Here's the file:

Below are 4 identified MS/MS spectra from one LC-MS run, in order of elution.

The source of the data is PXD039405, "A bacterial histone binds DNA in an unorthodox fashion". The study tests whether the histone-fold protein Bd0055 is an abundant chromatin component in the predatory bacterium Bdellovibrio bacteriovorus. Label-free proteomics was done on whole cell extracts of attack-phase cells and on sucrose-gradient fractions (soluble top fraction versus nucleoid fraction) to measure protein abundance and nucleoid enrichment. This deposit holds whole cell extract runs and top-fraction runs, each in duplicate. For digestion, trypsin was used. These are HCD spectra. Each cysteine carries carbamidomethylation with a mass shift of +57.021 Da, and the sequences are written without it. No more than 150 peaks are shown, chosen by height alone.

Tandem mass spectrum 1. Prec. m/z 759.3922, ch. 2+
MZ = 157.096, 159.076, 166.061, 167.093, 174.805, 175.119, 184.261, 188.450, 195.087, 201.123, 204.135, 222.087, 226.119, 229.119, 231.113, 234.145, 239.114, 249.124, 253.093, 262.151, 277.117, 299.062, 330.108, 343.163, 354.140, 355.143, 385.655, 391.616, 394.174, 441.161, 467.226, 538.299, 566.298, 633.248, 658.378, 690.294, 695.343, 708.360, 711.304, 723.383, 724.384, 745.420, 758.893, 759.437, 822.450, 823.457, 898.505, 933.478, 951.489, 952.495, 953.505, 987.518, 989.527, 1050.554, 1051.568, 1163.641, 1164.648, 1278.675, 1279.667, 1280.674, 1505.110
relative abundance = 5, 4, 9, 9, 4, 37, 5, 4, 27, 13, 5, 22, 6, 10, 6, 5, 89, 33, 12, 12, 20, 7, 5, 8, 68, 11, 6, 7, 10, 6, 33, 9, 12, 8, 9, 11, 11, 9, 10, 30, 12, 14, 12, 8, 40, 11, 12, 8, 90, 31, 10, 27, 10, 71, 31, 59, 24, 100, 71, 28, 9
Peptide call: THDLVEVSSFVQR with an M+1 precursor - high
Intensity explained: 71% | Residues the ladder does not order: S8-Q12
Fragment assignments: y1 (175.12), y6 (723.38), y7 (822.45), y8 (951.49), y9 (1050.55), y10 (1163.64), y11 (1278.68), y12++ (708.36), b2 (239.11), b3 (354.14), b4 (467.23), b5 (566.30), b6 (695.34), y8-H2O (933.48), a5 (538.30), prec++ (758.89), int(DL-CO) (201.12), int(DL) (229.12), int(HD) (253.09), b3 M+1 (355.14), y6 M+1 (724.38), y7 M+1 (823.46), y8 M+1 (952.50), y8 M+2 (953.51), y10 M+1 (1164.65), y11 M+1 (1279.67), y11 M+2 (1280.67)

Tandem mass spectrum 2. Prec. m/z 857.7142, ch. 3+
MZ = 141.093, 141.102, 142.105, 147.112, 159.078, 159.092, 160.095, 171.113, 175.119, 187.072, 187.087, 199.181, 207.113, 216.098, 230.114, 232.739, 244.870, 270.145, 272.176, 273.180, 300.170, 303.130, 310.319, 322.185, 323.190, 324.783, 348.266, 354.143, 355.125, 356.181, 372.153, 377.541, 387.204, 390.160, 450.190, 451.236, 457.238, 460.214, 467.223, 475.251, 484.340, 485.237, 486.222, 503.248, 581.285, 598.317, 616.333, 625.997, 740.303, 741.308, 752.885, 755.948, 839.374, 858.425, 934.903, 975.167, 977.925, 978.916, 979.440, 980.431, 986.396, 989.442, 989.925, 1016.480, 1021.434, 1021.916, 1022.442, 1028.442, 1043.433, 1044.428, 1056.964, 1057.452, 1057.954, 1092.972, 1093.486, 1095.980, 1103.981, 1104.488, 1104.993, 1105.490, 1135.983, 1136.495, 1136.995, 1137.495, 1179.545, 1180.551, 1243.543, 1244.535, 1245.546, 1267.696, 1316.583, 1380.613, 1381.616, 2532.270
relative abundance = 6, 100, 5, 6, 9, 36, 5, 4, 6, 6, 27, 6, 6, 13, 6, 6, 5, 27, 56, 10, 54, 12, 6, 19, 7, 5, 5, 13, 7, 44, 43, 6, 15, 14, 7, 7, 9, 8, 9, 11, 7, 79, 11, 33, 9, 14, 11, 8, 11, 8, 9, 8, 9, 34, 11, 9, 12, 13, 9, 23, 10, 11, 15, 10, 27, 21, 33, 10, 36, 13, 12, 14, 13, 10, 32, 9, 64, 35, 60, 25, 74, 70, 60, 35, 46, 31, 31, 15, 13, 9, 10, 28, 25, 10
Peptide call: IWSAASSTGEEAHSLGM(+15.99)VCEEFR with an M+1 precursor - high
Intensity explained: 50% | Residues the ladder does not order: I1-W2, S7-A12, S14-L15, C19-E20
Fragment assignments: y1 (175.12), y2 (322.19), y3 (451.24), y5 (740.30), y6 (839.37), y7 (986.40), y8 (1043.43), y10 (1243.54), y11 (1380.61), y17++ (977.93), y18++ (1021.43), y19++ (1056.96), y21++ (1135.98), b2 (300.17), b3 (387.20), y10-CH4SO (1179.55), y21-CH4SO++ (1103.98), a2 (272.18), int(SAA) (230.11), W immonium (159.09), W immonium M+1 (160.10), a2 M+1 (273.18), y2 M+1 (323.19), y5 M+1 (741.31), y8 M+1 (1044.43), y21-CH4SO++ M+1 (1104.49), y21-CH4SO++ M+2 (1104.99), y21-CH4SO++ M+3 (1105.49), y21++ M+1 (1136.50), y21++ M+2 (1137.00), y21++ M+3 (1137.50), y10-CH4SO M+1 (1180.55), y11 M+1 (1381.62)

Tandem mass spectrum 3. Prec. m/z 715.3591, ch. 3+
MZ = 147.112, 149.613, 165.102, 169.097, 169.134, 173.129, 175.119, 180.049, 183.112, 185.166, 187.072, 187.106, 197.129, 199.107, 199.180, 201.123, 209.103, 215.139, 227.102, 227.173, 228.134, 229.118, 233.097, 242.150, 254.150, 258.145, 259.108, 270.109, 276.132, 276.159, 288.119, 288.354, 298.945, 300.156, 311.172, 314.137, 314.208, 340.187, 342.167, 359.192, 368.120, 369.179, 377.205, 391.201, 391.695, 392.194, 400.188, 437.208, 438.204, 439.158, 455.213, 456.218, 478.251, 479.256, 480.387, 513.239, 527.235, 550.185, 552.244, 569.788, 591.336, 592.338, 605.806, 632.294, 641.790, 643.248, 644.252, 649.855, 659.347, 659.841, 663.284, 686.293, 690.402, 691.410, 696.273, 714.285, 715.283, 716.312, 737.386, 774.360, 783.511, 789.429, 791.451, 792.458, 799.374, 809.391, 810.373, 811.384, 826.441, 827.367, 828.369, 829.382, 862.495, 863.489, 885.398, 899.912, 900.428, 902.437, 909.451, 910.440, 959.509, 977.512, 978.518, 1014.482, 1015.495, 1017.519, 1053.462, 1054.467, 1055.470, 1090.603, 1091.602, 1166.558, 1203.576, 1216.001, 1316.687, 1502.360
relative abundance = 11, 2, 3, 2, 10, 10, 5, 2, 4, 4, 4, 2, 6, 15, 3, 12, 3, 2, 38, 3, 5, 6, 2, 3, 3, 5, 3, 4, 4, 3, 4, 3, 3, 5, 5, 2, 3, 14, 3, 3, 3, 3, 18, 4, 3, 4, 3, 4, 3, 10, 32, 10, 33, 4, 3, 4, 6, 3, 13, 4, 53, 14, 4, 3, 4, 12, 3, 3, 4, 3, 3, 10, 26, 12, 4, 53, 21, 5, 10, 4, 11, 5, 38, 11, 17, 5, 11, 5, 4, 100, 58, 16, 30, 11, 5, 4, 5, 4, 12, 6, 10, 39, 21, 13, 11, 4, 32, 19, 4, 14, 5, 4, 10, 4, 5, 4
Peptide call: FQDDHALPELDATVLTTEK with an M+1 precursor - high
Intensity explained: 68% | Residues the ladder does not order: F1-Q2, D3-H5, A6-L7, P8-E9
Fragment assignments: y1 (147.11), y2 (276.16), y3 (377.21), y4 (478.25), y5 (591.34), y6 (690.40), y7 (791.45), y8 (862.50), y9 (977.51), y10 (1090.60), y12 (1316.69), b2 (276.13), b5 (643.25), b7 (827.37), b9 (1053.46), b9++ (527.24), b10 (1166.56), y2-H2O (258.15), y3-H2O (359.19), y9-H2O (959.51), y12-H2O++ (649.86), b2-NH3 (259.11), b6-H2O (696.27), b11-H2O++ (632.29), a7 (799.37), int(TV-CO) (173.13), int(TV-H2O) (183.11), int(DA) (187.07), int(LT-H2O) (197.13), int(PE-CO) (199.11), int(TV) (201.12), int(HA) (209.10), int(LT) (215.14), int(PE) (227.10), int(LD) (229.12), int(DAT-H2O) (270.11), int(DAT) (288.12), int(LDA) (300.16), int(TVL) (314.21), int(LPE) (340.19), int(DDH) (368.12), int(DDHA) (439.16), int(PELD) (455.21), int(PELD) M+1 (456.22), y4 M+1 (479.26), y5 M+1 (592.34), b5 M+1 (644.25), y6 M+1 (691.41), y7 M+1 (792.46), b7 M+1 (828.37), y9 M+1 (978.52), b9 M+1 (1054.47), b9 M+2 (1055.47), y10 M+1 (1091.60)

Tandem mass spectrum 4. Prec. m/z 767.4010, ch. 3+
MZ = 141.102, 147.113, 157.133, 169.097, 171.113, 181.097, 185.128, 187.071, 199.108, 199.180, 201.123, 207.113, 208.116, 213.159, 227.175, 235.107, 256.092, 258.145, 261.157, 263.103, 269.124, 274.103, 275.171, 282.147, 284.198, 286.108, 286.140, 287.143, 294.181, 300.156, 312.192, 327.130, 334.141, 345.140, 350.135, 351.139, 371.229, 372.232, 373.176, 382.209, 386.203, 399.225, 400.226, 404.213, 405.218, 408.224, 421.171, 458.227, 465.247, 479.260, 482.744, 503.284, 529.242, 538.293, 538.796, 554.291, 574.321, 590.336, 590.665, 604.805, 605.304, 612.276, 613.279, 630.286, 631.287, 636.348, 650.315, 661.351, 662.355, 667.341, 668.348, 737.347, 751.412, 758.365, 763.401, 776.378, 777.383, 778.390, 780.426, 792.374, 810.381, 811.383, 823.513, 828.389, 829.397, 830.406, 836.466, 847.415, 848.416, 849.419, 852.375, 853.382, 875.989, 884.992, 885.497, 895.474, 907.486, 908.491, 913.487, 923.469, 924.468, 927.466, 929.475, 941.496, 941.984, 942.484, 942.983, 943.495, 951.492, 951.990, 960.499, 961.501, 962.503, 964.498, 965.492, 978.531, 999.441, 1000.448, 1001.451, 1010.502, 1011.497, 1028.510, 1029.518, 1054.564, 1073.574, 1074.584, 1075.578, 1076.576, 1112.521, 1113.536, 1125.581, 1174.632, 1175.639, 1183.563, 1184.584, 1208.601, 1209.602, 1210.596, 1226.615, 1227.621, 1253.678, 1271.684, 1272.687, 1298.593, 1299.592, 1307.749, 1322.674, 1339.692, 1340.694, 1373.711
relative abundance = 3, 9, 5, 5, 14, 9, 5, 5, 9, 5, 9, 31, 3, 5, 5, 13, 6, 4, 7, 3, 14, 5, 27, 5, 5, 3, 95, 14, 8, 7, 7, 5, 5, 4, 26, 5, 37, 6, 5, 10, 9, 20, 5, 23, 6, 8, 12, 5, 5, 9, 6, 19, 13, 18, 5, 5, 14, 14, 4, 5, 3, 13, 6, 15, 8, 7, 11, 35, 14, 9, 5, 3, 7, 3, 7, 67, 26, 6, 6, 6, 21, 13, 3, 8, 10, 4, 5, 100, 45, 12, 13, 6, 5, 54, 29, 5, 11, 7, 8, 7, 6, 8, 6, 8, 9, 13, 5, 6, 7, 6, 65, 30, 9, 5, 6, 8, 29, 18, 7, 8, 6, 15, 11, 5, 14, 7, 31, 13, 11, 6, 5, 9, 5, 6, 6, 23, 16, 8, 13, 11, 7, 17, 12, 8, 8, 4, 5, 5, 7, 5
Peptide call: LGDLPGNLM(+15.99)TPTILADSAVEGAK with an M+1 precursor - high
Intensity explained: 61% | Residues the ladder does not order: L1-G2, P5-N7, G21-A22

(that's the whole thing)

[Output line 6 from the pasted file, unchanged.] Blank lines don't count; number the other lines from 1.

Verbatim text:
Peptide call: THDLVEVSSFVQR with an M+1 precursor - high